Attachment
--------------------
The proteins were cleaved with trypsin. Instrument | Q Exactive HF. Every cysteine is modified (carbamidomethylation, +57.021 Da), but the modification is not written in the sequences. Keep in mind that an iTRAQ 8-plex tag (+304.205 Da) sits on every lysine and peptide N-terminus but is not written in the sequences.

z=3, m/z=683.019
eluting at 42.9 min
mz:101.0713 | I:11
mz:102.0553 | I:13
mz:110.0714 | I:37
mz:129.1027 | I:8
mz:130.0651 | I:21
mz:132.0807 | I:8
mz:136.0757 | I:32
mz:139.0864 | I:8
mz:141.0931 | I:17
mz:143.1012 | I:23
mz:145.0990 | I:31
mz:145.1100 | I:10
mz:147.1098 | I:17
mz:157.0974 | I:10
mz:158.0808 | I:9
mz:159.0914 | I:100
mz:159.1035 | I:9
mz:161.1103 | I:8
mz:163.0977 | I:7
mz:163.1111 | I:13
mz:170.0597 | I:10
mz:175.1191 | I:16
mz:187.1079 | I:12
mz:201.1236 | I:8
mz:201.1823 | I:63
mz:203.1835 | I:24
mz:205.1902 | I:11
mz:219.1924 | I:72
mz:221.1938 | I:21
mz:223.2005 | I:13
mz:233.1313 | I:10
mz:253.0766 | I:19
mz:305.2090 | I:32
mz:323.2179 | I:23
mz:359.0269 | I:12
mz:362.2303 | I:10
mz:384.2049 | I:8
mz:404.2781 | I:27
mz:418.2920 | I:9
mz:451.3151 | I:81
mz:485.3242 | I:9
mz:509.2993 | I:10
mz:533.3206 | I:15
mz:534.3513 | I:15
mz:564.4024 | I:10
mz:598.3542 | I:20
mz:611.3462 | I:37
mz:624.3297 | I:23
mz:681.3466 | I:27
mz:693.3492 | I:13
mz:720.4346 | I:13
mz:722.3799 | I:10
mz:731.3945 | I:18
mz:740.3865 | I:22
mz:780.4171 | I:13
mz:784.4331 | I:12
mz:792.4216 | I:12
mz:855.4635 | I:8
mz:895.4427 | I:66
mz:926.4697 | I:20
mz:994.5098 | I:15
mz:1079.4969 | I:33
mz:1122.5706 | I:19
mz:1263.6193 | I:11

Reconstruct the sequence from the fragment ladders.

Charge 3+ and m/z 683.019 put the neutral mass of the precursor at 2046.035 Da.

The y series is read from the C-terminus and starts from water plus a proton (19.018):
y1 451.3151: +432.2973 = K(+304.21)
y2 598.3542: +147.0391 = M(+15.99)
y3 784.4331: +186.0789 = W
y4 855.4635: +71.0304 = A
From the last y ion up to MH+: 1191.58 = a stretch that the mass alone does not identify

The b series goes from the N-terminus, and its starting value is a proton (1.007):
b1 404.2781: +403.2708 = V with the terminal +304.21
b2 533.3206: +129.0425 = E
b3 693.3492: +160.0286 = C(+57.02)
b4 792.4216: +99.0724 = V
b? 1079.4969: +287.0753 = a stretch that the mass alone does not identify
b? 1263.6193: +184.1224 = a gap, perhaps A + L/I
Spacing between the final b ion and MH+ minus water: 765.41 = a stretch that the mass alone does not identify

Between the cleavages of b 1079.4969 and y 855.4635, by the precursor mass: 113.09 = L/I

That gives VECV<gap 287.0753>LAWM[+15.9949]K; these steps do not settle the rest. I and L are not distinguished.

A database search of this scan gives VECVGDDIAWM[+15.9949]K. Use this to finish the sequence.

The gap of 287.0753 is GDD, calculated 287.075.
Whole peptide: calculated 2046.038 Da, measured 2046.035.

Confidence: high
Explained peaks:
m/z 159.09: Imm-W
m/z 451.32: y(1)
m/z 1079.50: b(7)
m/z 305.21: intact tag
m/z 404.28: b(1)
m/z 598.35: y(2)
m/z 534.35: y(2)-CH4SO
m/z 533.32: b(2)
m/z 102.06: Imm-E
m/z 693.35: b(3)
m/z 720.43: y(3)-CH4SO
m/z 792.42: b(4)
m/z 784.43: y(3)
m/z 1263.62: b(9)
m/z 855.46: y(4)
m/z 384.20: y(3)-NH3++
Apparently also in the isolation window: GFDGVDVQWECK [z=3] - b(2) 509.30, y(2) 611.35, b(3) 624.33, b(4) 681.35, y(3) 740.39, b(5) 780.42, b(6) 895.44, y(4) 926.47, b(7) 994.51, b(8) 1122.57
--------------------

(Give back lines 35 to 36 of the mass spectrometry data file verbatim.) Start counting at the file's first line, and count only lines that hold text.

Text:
mz:253.0766 | I:19
mz:305.2090 | I:32